Review: The Man from U.N.C.L.E.

In 1964, in the midst of the spy boom (triggered by the immense success of the fresh James Bond series), NBC drafted in Robert Vaughn and David McCallum to star in light-hearted espionage series, The Man from U.N.C.L.E. The show was a hit - running until 1968 with 105 episodes, a Stefanie Powers-fronted spin-off series, and nine television films. As is customary with any vaguely successful property, now comes the big screen cinematic remake. Guy Ritchie directs the project which puts Henry Cavill and Armie Hammer in the central roles - with impressive results.

In the middle of the Cold War, CIA agent Napoleon Solo (Cavill) and KGB agent Illya Kuryakin (Hammer) are recruited by U.N.C.L.E. (United Network Command for Law and Enforcement) to stop international criminal Victoria Vinciguerra (Elizabeth Debicki) from detonating a nuclear bomb. The American and Russian's only lead is Gaby Teller (Alicia Vikander) whose father has been kidnapped by Vinciguerra and held prisoner in her Rome fortress.

Like the original series, the tone of Ritchie's reboot is refreshingly light with an emphasis on humour amidst the action pieces and glamorous sixties nostalgia. This essentially feels like the Bond film that Ritchie has always wanted to make - with more in common with the likes of the later Sean Connery and Roger Moore films, U.N.C.L.E. is a welcome return to a time where spy films were colourful and outlandish.

From the bold reds and fast-paced graphics of the opening titles intercut with Cold War context, it's clear that U.N.C.L.E. is set to be the filmmakers most aesthetically ambitious piece to date. From the lavish gowns and trim sixties outfits of its leading ladies to the finely pressed three-piece suits of Cavill's Solo - this is a watch that exudes sumptuous glamour. Like U.N.C.L.E's cinematic inspiration, the Bond films, this is a feature that showcases its nostalgic class in decadent hotel interiors and luxurious Roman locales magnificently captured by DoP John Mathieson.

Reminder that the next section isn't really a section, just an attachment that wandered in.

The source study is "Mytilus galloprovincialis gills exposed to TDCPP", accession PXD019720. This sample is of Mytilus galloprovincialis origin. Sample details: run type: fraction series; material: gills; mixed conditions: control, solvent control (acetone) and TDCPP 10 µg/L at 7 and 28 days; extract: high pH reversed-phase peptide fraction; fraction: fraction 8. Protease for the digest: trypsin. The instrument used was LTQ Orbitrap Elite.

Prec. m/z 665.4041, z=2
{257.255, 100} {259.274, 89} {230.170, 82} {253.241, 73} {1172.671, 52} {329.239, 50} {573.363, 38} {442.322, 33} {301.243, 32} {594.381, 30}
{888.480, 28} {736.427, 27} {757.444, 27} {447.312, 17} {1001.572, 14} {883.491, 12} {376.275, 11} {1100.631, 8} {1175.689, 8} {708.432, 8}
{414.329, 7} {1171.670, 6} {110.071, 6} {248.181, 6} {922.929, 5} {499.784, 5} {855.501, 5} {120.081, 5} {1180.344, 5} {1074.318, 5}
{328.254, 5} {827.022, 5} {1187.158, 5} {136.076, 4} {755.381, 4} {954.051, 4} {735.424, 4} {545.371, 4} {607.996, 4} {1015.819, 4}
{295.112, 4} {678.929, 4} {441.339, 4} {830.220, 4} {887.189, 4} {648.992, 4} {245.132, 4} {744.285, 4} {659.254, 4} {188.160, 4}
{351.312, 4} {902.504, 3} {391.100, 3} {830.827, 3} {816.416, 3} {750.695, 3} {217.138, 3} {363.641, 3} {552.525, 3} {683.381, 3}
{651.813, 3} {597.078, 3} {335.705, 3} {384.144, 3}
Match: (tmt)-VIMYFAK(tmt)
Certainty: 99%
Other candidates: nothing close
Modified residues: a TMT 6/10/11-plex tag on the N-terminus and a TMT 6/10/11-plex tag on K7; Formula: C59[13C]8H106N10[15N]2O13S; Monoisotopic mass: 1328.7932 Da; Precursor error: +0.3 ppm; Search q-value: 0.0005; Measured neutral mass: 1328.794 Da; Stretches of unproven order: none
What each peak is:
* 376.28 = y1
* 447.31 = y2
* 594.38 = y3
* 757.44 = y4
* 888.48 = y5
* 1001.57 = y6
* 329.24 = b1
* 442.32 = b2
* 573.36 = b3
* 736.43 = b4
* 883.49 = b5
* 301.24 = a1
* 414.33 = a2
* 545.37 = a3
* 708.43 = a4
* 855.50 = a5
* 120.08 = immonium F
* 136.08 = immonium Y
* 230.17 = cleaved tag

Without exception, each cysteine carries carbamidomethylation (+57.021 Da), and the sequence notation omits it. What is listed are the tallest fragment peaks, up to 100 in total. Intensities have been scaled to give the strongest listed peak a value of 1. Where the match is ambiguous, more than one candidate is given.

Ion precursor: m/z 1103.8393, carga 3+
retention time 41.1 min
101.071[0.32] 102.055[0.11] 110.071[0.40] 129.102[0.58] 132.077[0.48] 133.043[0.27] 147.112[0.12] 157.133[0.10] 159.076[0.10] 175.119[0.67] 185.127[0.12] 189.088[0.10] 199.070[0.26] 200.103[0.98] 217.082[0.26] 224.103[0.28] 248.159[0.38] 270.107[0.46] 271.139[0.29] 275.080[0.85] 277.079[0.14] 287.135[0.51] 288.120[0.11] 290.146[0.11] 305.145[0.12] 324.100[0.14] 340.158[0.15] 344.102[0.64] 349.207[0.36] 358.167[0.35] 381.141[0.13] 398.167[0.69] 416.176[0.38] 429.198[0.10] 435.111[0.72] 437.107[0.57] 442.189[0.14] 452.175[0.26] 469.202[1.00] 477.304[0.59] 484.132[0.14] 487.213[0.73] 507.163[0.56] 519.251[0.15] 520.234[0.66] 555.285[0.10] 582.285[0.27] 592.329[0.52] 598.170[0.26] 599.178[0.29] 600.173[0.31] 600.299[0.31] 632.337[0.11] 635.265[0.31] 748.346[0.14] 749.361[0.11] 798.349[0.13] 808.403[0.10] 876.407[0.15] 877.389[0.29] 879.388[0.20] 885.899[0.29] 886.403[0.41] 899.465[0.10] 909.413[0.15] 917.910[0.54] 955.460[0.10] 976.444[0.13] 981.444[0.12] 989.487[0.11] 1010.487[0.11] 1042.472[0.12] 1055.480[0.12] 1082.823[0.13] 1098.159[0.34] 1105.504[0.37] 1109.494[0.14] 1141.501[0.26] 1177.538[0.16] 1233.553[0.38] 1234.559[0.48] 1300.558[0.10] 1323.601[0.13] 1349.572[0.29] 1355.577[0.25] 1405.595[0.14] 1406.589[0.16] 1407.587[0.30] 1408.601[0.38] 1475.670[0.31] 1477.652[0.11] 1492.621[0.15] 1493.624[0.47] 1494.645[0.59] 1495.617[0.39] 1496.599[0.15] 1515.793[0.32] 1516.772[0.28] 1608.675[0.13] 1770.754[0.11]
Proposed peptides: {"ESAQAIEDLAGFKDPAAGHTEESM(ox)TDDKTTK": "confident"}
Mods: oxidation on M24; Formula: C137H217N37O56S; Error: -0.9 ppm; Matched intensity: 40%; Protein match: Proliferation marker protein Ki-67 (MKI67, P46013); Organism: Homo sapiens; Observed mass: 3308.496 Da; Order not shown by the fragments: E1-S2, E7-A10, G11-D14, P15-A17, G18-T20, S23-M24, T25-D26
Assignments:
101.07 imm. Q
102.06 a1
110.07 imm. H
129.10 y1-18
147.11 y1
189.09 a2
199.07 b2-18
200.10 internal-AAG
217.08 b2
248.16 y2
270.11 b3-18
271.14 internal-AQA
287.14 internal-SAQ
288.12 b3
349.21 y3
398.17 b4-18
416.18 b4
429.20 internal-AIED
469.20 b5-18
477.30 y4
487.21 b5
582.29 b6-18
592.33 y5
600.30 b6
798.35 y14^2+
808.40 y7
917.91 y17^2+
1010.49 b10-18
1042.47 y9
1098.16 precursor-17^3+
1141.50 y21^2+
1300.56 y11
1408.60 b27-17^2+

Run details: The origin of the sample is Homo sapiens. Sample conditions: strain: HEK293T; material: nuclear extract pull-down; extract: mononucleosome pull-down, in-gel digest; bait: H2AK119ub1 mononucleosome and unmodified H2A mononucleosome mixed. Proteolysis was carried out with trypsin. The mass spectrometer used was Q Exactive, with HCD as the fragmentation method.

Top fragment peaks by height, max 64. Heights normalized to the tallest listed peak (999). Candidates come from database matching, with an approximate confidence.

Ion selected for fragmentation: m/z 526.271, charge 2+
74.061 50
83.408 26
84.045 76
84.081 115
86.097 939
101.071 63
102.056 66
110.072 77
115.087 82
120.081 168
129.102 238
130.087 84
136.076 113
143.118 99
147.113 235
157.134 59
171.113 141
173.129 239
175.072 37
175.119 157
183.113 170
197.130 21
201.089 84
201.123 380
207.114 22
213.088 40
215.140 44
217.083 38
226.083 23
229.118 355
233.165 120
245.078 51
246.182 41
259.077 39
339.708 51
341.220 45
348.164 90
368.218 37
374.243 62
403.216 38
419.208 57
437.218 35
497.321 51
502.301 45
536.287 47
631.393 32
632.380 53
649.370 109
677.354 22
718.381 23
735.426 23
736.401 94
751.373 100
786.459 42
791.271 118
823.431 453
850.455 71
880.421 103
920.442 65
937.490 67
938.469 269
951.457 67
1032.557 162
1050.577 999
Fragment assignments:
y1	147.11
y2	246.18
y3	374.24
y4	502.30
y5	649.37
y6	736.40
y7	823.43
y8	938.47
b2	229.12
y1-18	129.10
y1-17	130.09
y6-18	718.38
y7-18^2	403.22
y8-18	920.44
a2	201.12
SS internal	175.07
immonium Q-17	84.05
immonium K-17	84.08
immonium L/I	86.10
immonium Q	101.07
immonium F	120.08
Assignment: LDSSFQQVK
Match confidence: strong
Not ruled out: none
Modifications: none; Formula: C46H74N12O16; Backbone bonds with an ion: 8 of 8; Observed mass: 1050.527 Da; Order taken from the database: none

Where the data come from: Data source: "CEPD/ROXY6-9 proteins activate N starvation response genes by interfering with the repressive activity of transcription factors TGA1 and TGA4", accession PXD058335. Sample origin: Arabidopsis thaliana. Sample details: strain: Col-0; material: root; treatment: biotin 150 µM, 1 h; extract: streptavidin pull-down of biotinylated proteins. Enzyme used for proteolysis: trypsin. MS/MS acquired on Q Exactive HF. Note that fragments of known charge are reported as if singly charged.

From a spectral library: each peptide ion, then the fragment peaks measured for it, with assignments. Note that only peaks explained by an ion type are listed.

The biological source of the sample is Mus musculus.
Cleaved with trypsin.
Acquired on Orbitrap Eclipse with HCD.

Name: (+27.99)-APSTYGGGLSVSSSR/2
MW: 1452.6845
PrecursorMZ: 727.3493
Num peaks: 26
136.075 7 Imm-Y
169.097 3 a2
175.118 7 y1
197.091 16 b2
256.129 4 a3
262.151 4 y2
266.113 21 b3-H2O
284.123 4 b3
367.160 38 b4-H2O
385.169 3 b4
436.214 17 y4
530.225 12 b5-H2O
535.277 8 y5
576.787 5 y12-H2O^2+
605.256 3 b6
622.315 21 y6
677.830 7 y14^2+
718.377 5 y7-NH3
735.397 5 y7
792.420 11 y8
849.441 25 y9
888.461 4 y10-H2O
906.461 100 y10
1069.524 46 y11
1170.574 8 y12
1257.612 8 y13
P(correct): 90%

Ritchie's directorial eye is showcased in a number of finely crafted action scenes, usually always laced with a tongue-in-cheek humour. Opening with a search-and-rescue mission in East Germany anchored by an amusing car chase between initial enemies Solo and Kuryakin, Ritchie proceeds to feature speedboat pursuits and a countryside set dune buggy/motorcycle chase amongst his vehicular set pieces. These scenes are never too heavy, yet there's enough ambitious style and cheeky humour for us to be invested and amused.

Whilst its narrative can feel somewhat poorly structured - occasional scenes can lack peril (a raid on a secret warehouse, particularly) or a sense of natural storyline progression, there is nonetheless oodles of charm to be found in Ritchie and Lionel Wigram's screenplay. There's certainly a freshness to be found in the simplicity of the 'agents hunting for a nuclear bomb' thread, that allows U.N.C.L.E. to find its sense of likeably camp nostalgia (elegant villainesses, F1 races, Nazi doctors, and electrocution, all play their part) and ensure the feuding character dynamic between Solo and Kuryakin gets strong central focus.

Cavill arguably delivers his first genuine star turn in U.N.C.L.E., excelling at capturing Solo's smooth-talking American charm. This is a performance brimming with confidence and charisma, as well as just the right amount of schmaltz to get away with even the most heavy-handed innuendo. Hammer finds humour in the 'straight-man' role by playing up to the steely Iron Curtain demeanour of Kuryakin, with the interplay between the stiff Russian and smooth American showcasing the best of Hammer and Cavill. Vikander continues to showcase her exceptional screen presence, with the quick-witted and effervescent Gaby giving her male counterparts a run for their money. Debicki is deliciously hammy as the glamorous yet calculating Vinciguerra, whilst Hugh Grant steps into the Leo G. Carroll role of U.N.C.L.E. chief Waverly with his eternally-charming British gusto.

The Man from U.N.C.L.E is this year's stand-out summer blockbuster. Brimming with charm, glamour and excitement, Ritchie has delivered a joyous romp that takes us back to a time where spy films were exciting, colourful and outlandish. Career best performances from Cavill and Hammer ensure that the fiery Cold War interplay of the original series is kept alive and remains incredibly amusing.

Director: Guy Ritchie
Stars: Henry Cavill, Armie Hammer, Alicia Vikander, Elizabeth Debicki, Jared Harris & Hugh Grant
Release: 14th August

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